D is for Drowning – Book Review: Into the Drowning Deep

Amazon Cover

Into the Drowning Deep by Mira Grant


The ocean is home to many myths,

But some are deadly. . .

Seven years ago theĀ AtargatisĀ set off on a voyage to the Mariana Trench to film a mockumentary bringing to life ancient sea creatures of legend. It was lost at sea with all hands. Some have called it a hoax; others have called it a tragedy.

Now a new crew has been assembled. But this time they’re not out to entertain. Some seek to validate their life’s work. Some seek the greatest hunt of all. Some seek the truth. But for the ambitious young scientist Victoria Stewart this is a voyage to uncover the fate of the sister she lost.

Whatever the truth may be, it will only be found below the waves.

But the secrets of the deep come with a price.



Read for book club.

Near-future sci-fi fantasy horror. Climate change has impacted the ocean, and the change of environment modifies territories – what is available to hunt, eat. Things which should not come to the surface do so – from the Drowning Deep.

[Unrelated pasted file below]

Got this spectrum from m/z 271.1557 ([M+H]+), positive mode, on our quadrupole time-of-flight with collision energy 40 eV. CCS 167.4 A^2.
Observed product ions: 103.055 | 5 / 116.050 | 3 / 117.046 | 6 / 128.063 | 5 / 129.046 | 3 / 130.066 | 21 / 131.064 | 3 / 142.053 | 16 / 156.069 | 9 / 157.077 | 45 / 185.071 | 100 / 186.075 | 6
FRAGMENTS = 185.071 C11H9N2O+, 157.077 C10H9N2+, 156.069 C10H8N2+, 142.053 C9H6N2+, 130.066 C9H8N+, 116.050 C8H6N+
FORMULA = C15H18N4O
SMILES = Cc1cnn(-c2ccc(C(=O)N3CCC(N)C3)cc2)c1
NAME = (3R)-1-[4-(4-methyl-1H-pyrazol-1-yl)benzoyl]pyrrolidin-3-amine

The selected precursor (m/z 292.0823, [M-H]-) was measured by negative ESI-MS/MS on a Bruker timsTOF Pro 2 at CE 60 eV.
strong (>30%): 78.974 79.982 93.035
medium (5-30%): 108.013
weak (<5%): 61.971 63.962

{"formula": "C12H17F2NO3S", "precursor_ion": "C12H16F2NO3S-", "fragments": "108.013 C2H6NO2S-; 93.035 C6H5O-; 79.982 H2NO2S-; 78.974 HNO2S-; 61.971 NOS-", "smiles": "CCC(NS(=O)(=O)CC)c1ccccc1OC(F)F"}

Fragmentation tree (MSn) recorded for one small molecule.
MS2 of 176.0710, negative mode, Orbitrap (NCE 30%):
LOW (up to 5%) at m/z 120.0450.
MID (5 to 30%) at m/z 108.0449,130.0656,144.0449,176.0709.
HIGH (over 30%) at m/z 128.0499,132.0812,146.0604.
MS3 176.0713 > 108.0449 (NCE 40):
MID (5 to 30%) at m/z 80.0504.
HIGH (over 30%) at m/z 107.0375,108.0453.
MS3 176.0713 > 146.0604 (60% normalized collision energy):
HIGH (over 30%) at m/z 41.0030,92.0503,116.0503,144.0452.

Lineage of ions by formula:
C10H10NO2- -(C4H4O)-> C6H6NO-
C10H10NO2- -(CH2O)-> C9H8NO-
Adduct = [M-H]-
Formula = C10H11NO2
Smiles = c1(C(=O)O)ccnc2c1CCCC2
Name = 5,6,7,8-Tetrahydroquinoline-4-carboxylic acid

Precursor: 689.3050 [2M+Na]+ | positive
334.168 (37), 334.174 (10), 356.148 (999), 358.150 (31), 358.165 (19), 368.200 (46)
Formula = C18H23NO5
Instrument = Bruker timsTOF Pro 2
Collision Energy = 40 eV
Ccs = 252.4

Preachy in the way that only sci-fi can be preachy. Taking a premise and drawing it out into a possible conclusion.

Great things – lots of different characters with different motivations. A unique monster that might be real (the very best option for horror). A reason, which while not quite sane but was still reasonable, to go “into the dark room” – you know, what we normally scream at people for in the horror movies we watch at home. Lots of different types of science, and no one person is an expert in any type – more like the normal science community than most books. Some great quotes. Deaf characters.

Not as great – preachy got a little noticeable. The scientists were a little too uncaring about their chances – a few did go “I know I might die, but this is the only chance and the knowledge is worth it”, but I really think more would do it. Giving that they had the entire world to draw on, I do see the company underwriting the expedition getting enough scientists willing to make the trade between research and safety to fill the ship. Not enough language barriers when dealing with a large scientific contingent – but since it was for an entertainment company, I could see them limiting it to pretty and/or well-spoken scientists who speak their audiences language.

The bad – you know, nothing was really bad. The book was a fun read.

I could put down the book when I needed to (not a horror fan), but it was engrossing when I read it. I marked lots of quotes.

To sum up: Near-future sci-fi fantasy horror – which hits all the ticks for its genres.